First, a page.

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 Anna: Why don't you just kill us?

Peter: You shouldn't forget the importance of entertainment.

Austrian filmmaker and social critic Michael Haneke made Funny Games in 1997, then remade an English-language version ten years later, shot for shot. Although trivially similar to a Gorn film, it's actually meant as a deconstruction of violent media as well as a giant You Bastard at the audience who would want to watch it.

Both films center on a yuppie family arriving at their lakeside vacation house. Pulling into their driveway, they see their neighbor has some new guests, two clean-cut young men wearing white gloves who look like they've just walked off the golf course. The men soon arrive on the family's doorstep making a number of requests and imposing on their hospitality. Eventually the family tires of them and ask them to leave, but they ignore the requests. After the husband slaps one of the men, they break his leg with his own golf club and take the family hostage. Though maintaining a nonchalant and even friendly facade, it soon becomes clear that the two men are psychopaths who intend to torment the family with a number of cruel games before murdering them. Can they survive?


This movie contains examples of: Edit

  • Ambiguously Gay: An in-universe example that is used for lulz.
  • Aside Glance: Paul gives one of these to the camera just before Ann/Anna discovers where he's hidden the dog. It's the first time he breaks the fourth wall.
  • Audience Participation: When Paul makes his mortal bet with the family that they won't last until sunrise, he turns to the camera and suggests that the audience play along, then comments that you're probably siding with the family.
  • The Bad Guy Wins
  • Bound and Gagged
  • Broken Aesop: Academics have been arguing since the film came out about whether Paul's You Bastard point is valid. There's no need for us to do likewise, mind.
  • Can You Hear Me Now: The mother's cell phone is disabled by it getting dropped in the sink, frying the battery, very much Truth in Television.
  • Chekhov's Gun: Subverted by the knife in the sailboat. There's an insert shot of the knife getting left aboard, and in fact the wife lunges for it at the very end, but it's quickly taken away from her and has no effect on the plot or her fate.
  • Dangerously Genre Savvy: Paul knows that he's in a film and tracks his deeds based on common plot structure.
  • Diabolus Ex Machina: In this movie, the killers have all the advantages, while the victims don't have any chance to survive.
  • Downer Ending: Which side did you bet on?
  • Faux Affably Evil: Both Peter and Paul make a big show of being very polite and considerate, which is all a part of their sadistic game.
  • For the Evulz: The killers give conflicting reasons for their deeds, reducing it to simple, pointless evil.
  • Genre Deconstruction: Of the "torture porn" subgenre of horror films. Interestingly, the original film predates the most recent revival of the genre that was sparked by the Saw and Hostel films.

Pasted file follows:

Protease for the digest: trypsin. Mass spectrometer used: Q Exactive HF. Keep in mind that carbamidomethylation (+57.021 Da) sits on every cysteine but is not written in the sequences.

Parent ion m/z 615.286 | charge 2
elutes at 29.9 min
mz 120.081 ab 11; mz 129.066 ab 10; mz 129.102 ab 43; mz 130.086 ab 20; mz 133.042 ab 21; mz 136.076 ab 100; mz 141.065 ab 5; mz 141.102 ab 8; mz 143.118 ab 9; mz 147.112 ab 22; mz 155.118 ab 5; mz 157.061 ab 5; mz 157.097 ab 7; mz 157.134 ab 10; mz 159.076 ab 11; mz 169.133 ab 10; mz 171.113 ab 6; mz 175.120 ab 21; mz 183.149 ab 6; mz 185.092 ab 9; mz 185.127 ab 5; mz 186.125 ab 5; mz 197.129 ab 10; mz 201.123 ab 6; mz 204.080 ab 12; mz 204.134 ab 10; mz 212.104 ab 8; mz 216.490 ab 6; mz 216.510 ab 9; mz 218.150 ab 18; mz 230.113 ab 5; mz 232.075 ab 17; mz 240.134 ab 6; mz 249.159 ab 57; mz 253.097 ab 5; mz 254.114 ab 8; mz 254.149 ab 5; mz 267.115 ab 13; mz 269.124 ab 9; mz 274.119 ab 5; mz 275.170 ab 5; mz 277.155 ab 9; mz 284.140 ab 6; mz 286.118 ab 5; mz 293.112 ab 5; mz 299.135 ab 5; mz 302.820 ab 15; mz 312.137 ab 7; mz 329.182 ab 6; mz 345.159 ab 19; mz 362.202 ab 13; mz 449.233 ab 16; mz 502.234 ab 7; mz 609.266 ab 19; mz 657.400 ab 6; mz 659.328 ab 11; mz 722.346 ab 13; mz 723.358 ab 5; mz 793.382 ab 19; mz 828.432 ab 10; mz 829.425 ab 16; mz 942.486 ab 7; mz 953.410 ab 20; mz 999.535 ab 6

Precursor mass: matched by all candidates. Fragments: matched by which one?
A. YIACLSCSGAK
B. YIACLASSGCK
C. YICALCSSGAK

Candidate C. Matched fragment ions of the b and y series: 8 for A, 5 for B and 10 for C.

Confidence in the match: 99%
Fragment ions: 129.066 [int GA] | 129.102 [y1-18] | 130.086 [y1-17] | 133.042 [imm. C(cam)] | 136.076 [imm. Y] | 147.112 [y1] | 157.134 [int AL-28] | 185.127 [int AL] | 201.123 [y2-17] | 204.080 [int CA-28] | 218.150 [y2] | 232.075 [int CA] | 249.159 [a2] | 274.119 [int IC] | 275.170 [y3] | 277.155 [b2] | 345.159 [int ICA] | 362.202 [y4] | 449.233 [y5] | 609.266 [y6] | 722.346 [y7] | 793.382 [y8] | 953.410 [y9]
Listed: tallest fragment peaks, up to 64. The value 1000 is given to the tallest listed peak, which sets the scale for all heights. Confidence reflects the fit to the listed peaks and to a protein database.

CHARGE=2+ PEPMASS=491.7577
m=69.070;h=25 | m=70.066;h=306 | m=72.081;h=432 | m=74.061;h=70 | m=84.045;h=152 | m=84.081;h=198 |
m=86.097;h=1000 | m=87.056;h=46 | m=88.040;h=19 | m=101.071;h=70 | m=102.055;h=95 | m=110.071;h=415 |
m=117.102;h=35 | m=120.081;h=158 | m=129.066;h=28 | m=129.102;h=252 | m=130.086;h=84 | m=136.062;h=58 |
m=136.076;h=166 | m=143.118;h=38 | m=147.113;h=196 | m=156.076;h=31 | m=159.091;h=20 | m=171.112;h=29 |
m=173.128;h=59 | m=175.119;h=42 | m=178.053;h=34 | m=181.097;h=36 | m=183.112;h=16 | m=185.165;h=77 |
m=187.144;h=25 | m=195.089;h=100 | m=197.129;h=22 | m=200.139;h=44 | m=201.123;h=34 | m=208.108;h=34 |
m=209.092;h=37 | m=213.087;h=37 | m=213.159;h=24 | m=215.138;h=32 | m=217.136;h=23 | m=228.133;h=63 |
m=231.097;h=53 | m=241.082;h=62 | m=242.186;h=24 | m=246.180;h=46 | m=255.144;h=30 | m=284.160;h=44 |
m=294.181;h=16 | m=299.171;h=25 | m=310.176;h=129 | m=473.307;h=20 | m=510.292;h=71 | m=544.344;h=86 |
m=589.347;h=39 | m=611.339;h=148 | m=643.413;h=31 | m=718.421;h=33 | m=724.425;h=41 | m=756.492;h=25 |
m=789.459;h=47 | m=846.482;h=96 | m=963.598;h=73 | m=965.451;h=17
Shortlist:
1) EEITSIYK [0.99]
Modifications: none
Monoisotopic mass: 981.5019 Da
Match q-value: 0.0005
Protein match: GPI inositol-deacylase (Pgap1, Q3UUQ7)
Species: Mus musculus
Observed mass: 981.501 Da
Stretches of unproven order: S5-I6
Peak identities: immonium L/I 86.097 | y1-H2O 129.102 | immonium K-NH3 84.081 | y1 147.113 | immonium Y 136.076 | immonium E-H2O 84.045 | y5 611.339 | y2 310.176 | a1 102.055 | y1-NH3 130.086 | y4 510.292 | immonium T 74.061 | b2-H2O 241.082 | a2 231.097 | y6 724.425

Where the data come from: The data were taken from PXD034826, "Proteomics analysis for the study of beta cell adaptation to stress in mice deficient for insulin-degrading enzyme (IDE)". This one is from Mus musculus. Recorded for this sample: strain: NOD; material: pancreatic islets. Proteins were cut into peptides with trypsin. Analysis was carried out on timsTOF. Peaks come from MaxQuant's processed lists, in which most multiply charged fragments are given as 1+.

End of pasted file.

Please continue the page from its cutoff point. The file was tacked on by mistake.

• Gory Discretion Shot: When Georgie is killed, it happens in the next room, and we only see a blood-spattered television immediately afterward. In fact, the film is surprisingly light on on-screen violence and gore.
  • Here We Go Again: The rampage continues throughout the neighborhood.
  • Hope Spot: The killers suddenly leave, giving the husband and wife some glimmer of hope that they'll survive. Paul later lampshades that this was necessary for traditional plot structure.
  • Karma Houdini: Paul even smirks triumphantly at the audience in the end.
  • Leave the Camera Running: The original is full of scenes like this, most notably immediately after Paul and Peter kill Georgie.
  • May I Borrow a Cup of Sugar?: The two men first come over to borrow some eggs.
  • Multiple Choice Past: Paul tells a few different stories about his and Peter's background and motivations, none of which are likely to be true.
  • No Fourth Wall: Paul is completely aware that he's in a film. He smirks at the camera several times and makes snide comments to the audience about what they expect will happen. He also makes several comments that the killers' timing and sequence of actions are based on traditional plot structure.
  • Ooh, Me Accent's Slipping: Tim Roth slides between his natural English accent (as in Pulp Fiction) and his much more nasal, higher-pitched American accent (as in Reservoir Dogs).
  • R Emake: Almost shot-for-shot and by the same director.
  • Retcon: Within the film! A character rewinds the movie using a remote, inside the movie, and undoes a death.
  • Shoot the Shaggy Dog: Not only do all the sympathetic characters die, but this is neither the first nor last time that this exact scenario has played out for the killers.
  • Take That, Audience!: A number of events in the film are arguably this, including the rewind scene, in which the audience is given what it wants and then cruelly undone. This is confirmed by interviews with the director Haneke.
  • "The Reason You Suck" Speech: Directed to you (us?) the viewer because by watching this movie, you allowed its universe to exist through your thoughts.
  • White Gloves: The killers wear them, making them look a little like golfers. The wife asks about them, and Paul claims he has eczema. They're really to hide their fingerprints.
  • You Bastard: The entire point of the films.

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